Egypt’s El Sisi: ‘In 2014, I begged the interim president to run in my place’

The Egyptian president has repeatedly said he never aimed for top office and would have preferred to stay as defence minister

A handout picture made available on June 8, 2014 by the Egyptian presidency shows former army chief Abdel Fattah al-Sisi (L) shaking hands with outgoing interim president Adly Mansour (R) after signing the handing over of power document in Cairo. Sisi was sworn in as Egypt's president, formalising his de facto rule since he deposed the elected Islamist last year and crushed his supporters.  AFP PHOTO / HO / EGYPTIAN PRESIDENCY == RESTRICTED TO EDITORIAL USE - MANDATORY CREDIT "AFP PHOTO / EGYPTIAN PRESIDENCY" - NO MARKETING NO ADVERTISING CAMPAIGNS - DISTRIBUTED AS A SERVICE TO CLIENTS == (Photo by - / EGYPTIAN PRESIDENCY / AFP)

Egyptian President Abdel-Fatah El Sisi said on Thursday that he had “begged” the country’s interim president Adly Mansour to run for president at the end of his one-year in office back in2014, but the career judge declined, saying he had had enough.

Mr El Sisi, who ran for office in 2014 and is now serving a second term, has repeatedly said he was reluctant to take the helm, mostly because the challenge to lead a country of 100 million people with seemingly endless problems was too daunting.  But, he had never before said that he urged the silver-haired Mr Mansour to run for the land’s highest office.

“I was telling him for months on end that the [interim] year is almost over and that he should run [for president] while I stay in my place [as defence minister]. I do what can be done for the sake of Egypt and his sake,” Mr El Sisi told a gathering of several hundred, including Mr Mansour, in a ceremony marking the Prophet Muhammad’s birthday this weekend.

“He said ‘impossible! This is it, enough!’”

As defence minister, Mr El Sisi led the military’s removal on July 3, 2013, of Mohammed Morsi, a divisive president who hailed from the now-outlawed Muslim Brotherhood. His removal followed mass protests against his rule that began on June 30.

After months of speculations on his plans, Mr El Sisi ran for office in 2014. Last year, he won a second, four-year term, running virtually unopposed after several potentially serious candidates were either imprisoned or dropped out of the race. His only challenger was a little-known politician and supporter.

Earlier this year, voters ratified constitutional amendments that extended Mr El Sisi’s current term by two years and allowed him, if he chooses, to run again in 2024 for a six-year term. Additionally, the amendments significantly bolstered his powers, giving him control over the judiciary and enshrining the military as the ultimate guarantor of political life.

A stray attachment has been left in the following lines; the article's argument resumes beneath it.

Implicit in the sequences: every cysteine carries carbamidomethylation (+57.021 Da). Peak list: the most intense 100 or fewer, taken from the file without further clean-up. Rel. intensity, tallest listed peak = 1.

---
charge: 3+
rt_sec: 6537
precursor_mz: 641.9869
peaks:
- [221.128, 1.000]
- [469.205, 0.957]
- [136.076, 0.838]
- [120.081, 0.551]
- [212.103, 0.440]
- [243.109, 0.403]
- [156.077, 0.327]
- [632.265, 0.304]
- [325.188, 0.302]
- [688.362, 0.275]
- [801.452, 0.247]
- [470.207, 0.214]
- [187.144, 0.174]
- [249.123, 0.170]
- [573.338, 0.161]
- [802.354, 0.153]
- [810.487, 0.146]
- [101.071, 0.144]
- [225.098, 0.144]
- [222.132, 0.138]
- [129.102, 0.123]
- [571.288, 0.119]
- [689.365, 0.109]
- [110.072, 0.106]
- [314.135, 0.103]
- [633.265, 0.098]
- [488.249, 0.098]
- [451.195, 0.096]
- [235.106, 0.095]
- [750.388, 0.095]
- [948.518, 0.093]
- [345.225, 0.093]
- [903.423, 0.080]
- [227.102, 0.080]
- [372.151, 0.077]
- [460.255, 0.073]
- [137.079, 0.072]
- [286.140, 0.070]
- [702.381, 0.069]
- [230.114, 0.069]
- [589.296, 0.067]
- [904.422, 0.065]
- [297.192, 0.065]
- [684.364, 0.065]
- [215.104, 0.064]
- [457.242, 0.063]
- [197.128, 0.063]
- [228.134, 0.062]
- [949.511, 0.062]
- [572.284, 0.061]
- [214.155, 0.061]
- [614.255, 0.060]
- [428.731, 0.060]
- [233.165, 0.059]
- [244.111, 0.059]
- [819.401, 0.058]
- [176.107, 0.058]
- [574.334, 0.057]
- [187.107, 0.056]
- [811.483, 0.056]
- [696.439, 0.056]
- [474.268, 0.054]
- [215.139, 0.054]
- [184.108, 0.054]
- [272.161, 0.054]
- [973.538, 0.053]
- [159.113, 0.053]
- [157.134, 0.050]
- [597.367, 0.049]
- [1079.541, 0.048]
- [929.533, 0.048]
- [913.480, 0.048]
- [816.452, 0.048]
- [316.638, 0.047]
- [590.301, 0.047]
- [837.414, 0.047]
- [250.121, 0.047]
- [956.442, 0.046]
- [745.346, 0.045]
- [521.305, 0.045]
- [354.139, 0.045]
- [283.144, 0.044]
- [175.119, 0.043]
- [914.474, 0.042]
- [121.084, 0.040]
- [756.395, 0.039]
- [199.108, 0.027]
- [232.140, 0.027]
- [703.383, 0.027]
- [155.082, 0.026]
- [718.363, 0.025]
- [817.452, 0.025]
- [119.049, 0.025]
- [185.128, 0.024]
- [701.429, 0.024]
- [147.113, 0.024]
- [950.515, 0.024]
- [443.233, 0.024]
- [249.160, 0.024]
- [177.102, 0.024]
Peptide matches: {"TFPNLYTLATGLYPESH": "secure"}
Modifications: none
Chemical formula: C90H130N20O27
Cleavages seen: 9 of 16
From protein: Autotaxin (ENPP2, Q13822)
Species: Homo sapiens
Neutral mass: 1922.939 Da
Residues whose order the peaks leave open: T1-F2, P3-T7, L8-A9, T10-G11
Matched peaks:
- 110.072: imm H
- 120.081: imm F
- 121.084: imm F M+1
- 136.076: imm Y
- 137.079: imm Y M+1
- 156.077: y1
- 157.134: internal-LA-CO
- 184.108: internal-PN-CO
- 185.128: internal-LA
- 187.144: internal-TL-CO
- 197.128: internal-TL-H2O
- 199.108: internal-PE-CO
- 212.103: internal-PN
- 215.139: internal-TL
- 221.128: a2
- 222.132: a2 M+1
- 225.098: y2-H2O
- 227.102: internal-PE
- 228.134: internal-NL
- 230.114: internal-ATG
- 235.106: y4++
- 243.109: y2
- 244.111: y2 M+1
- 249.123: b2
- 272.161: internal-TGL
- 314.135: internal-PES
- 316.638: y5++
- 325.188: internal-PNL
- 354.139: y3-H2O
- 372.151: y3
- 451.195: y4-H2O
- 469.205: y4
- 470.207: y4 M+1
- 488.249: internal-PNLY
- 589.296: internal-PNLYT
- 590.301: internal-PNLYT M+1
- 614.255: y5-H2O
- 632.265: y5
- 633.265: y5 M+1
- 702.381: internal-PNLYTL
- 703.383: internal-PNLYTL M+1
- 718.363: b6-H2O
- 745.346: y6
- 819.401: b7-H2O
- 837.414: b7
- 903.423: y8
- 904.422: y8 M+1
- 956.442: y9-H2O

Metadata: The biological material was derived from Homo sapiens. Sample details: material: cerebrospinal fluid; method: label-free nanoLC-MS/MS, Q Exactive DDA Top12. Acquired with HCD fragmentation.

The amendments were adopted by an overwhelming majority. About 3 million voters rejected the changes to 23.4 million in favour.

“If you think that June 30 and July 3 were about a power grab, then you are doing an injustice to the idea behind them as well as the values and principles for which we took a stand. If you think that whole thing was for me to get where I am now, then I am worse than they are,” he said, alluding to the Brotherhood. “It is not about a president and a regime, at least for me … it’s about building a nation, defending and safeguarding it.”

Mr El Sisi has, since taking office, embarked on a high-octane drive to upgrade the country’s faltering infrastructure, build new cities and an extensive network of roads. He has also adopted ambitious economic reforms, including a currency devaluation and lifting state subsidies on key commodities, which triggered steep price rises.

He has also overseen the dismantling of the Brotherhood, imprisoning its leaders and thousands of its members and supporters, while taking action on critics, bringing the media under strict government oversight and blocking hundreds of online sites, including independent news outlets.

Last week, Mr El Sisi urged parliament, an overwhelmingly pro-government chamber, to thoroughly investigate corruption allegations and publicise its findings. He said his actions and those of his government should not be exempt from scrutiny.

Parliament this week referred a prominent opposition lawmaker, Ahmed Tantawi, to the chamber’s ethics committee – the first step toward possible expulsion – after he shared a video in which he proposed far-reaching political reforms, including early presidential elections in 2022 in which Mr El Sisi does not run and rescinding the constitutional amendments adopted earlier this year.

Mr Tantawi said that the Egyptian leader’s call for more accountancy and transparency is what  encouraged him to propose political reforms.